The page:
CDM Regulations 2015: your questions answered

You’re probably now very aware that the CDM Regulations 2015 came into force as of 6 April 2015. A number of frequently asked questions have arisen during recent discussions with clients, colleagues and others and you’ll find the answers in this article.

You’re probably now very aware that the CDM Regulations 2015 came into force as of 6 April 2015. My colleague, Luke Hurren, has written about the key changes and the transitional provisions that will apply between 6 April and 6 October 2015.

A number of frequently asked questions have arisen during recent discussions with clients, colleagues and others and you’ll find the answers below.

1. Will the new Regulations apply to my project?
From 6 April, the transitional provisions in the CDM 2015 will apply to all projects except where all of the following conditions are satisfied at that date: 

  • A CDM co-ordinator has already been appointed. Due to the bank holidays over Easter the CDM Co-ordinator will effectively need to have been appointed by Thursday 2 April. 
  • The project is on site by 6 April.
  • The date for completion is before 6 October.

Provided all three conditions are met you should continue to comply with the CDM 2007.

2. What do I need to do on a project that is intended to and does end before 6 October 2015?
If the project is not on site by 6 April and/or a CDM Co-ordinator has not been appointed by 6 April, it will be necessary to appoint a Principal Designer. In accordance with Regulation 5(1) this will need to be a designer with control over the pre-construction phase. The appointment should be made as soon as possible and before the construction phase begins. If the appointment is not made the client will be responsible for fulfilling the obligations of a Principal Designer as set out in the Regulations.

If the three conditions set out in question 1 above are all met then it should not be necessary for you to do anything different to previous projects to which the CDM 2007 applied.

3. What if the project does not or will not end before 6 October 2015?
During the transitional phase the appointment of the CDM Co-ordinator continues to have effect for the purposes of the Regulations until either (a) a Principal Designer is appointed or (b) the project comes to an end. During the transitional phase the CDM Co-ordinator must comply with the duties set out in paragraph 5 of Schedule 4 to the Regulations. The client must appoint in writing a Principal Designer for the project before 6 October 2015.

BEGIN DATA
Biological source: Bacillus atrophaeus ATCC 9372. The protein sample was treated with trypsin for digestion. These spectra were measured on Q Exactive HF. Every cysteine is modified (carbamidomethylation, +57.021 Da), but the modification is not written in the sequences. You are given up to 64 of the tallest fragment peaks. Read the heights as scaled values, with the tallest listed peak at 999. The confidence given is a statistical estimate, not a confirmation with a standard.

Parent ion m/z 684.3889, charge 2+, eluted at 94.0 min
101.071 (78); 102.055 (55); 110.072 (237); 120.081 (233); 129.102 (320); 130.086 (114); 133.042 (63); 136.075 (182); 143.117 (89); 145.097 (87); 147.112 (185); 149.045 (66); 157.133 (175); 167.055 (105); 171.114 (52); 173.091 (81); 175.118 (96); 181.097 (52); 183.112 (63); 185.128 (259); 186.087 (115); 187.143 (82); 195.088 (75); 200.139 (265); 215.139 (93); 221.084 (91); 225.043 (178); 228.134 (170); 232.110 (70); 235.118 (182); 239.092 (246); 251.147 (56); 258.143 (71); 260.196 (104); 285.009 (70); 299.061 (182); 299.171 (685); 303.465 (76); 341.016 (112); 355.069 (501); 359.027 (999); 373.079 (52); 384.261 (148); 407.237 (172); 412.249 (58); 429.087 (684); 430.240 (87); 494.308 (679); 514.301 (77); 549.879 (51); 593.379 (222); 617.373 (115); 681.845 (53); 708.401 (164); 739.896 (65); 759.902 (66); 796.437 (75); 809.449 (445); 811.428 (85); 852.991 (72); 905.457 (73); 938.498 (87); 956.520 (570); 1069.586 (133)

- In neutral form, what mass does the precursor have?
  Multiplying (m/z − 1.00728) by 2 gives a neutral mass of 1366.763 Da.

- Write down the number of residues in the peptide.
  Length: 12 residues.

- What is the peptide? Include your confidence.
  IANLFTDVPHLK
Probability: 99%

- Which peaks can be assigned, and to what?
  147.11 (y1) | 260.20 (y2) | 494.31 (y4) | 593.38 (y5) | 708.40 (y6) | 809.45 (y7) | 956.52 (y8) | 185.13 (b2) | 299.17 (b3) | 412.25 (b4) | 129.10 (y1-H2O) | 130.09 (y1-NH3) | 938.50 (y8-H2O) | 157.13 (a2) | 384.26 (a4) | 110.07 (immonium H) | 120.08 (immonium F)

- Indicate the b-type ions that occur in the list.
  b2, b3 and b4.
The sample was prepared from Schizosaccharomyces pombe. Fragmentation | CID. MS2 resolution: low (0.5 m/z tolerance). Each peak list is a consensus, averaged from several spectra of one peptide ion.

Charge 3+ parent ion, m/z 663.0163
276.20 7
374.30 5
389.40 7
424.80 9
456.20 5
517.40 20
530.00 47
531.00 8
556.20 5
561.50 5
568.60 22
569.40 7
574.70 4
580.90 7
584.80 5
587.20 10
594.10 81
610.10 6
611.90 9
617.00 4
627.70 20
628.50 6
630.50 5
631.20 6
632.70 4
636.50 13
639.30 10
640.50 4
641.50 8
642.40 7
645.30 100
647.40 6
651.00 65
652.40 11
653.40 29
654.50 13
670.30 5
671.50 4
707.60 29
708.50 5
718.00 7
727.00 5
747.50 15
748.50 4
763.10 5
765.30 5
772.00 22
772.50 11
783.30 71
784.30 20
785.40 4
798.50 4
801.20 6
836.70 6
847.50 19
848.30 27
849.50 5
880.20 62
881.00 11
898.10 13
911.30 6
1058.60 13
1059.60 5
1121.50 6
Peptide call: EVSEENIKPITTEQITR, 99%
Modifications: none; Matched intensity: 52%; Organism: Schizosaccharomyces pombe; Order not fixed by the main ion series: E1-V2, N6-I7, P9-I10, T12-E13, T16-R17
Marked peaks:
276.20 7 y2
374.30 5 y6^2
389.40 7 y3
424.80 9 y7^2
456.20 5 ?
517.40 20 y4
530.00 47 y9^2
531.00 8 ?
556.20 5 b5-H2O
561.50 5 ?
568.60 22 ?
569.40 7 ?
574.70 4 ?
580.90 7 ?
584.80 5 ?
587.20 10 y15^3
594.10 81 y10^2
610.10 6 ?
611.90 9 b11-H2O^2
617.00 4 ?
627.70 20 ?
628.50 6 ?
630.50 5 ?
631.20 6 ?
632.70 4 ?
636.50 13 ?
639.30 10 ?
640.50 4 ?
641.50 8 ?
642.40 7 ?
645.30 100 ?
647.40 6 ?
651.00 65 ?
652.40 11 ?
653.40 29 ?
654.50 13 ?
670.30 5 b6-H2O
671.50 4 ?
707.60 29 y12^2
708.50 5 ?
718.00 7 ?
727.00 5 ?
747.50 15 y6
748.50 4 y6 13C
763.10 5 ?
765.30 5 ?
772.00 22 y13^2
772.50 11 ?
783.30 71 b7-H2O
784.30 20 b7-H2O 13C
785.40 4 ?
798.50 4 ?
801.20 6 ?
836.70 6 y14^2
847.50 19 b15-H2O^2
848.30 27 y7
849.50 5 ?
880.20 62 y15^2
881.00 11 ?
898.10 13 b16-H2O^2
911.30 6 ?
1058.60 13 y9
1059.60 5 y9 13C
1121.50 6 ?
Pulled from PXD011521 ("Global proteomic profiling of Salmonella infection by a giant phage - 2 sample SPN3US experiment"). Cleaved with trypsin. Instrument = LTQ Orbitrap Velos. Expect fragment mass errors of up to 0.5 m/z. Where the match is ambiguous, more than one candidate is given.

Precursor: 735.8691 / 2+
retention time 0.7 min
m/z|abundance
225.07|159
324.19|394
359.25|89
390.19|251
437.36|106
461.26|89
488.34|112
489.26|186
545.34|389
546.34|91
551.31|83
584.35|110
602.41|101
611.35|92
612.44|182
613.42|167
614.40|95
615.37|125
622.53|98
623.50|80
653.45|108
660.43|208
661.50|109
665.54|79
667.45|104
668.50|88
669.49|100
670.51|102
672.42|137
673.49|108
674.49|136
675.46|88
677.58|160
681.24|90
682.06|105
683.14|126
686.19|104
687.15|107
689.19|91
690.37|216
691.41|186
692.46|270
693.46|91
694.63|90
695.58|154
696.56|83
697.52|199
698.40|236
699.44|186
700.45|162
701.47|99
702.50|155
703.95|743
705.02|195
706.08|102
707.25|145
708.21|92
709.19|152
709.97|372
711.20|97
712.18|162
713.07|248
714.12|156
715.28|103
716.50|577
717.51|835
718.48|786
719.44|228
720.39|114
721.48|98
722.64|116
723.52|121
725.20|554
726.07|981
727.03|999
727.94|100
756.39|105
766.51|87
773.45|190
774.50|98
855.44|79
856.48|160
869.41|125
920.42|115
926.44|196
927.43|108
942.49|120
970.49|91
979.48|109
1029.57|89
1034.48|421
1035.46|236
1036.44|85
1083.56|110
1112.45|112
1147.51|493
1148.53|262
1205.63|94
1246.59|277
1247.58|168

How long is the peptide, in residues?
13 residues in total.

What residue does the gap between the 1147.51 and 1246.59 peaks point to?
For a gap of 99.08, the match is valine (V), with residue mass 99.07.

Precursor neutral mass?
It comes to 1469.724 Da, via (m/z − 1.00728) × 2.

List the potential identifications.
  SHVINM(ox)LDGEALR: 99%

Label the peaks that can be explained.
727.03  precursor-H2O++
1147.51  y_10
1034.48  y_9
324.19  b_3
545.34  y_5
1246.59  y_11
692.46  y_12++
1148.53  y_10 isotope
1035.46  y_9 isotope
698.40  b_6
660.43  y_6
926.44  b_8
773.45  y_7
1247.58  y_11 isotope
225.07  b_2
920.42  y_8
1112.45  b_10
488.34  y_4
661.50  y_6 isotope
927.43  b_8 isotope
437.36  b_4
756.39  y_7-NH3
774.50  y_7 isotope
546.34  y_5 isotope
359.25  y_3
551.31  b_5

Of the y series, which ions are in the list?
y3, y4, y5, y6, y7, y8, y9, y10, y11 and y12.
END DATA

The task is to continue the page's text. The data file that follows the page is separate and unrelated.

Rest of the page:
There are several possible routes that may be followed, including:

  • The CDM co-ordinator continues as the Principal Designer. Under the Regulations a party acting as a Principal Designer should be both a designer and have control of the pre-construction phase. As the Guidance on the Regulations notes, during the transitional phase CDM co-ordinators do not have to satisfy the criteria for a Principal Designer. It would appear therefore that if the party acting as CDM co-ordinator becomes the Principal Designer it should also be a designer for the purposes of the Regulations. The most straightforward option would be to vary the terms of the CDM co-ordinator’s appointment, following any formalities in respect of variations contained in that appointment. Our conversations to date have revealed that there are numerous CDM co-ordinators that intend to act as Principal Designers under the new regime and some are willing on existing projects to transfer over for no additional fee if this becomes necessary. Any party doing this should ensure that its insurers are aware and content with the new role and the obligations it will entail, and that cover will in principle be available in the event of a claim.
  • Another party is appointed as the Principal Designer. On projects where the CDM co-ordinator is unwilling or unable to act as Principal Designer it will be necessary for the client to appoint a party acting as a designer as the Principal Designer. This will require either a variation to an existing appointment of a party fulfilling the role of a designer or a new appointment to be entered into. Again, the insurance position should be checked and careful consideration should be given to what happens to the CDM co-ordinator’s appointment.

If a client does not appoint a Principal Designer it is required, under Regulation 5(3), to fulfil the duties of a Principal Designer itself. Clients should therefore pay particular attention to any ongoing projects and ensure that a suitable route is followed.

4. Do I need to amend my contracts?
Probably! References to the CDM 2007 and CDM co-ordinator should be updated. Other changes may be necessary, such as to any detailed schedule of services in your suite of professional appointments. The Joint Contracts Tribunal has issued amendment sheets dealing with the CDM changes, see our blog article for further information.

5. I’m interested in learning more, where can I find additional guidance?
The HSE has published its Draft Guidance on the Construction (Design and Management) Regulations 2015. In addition, the Construction Industry Training Board have published a number of useful guides for the various duty holders under the Regulations.

Our content explained

Every piece of content we create is correct on the date it’s published but please don’t rely on it as legal advice. If you’d like to speak to us about your own legal requirements, please contact one of our expert lawyers.

Mills & Reeve Sites navigation
A tabbed collection of Mills & Reeve sites.
My Mills & Reeve navigation
Subscribe to, or manage your My Mills & Reeve account.
My M&R


Register for My M&R to stay up-to-date with legal news and events, create brochures and bookmark pages.

Existing clients

Log in to your client extranet for free matter information, know-how and documents.


Mills & Reeve system for employees.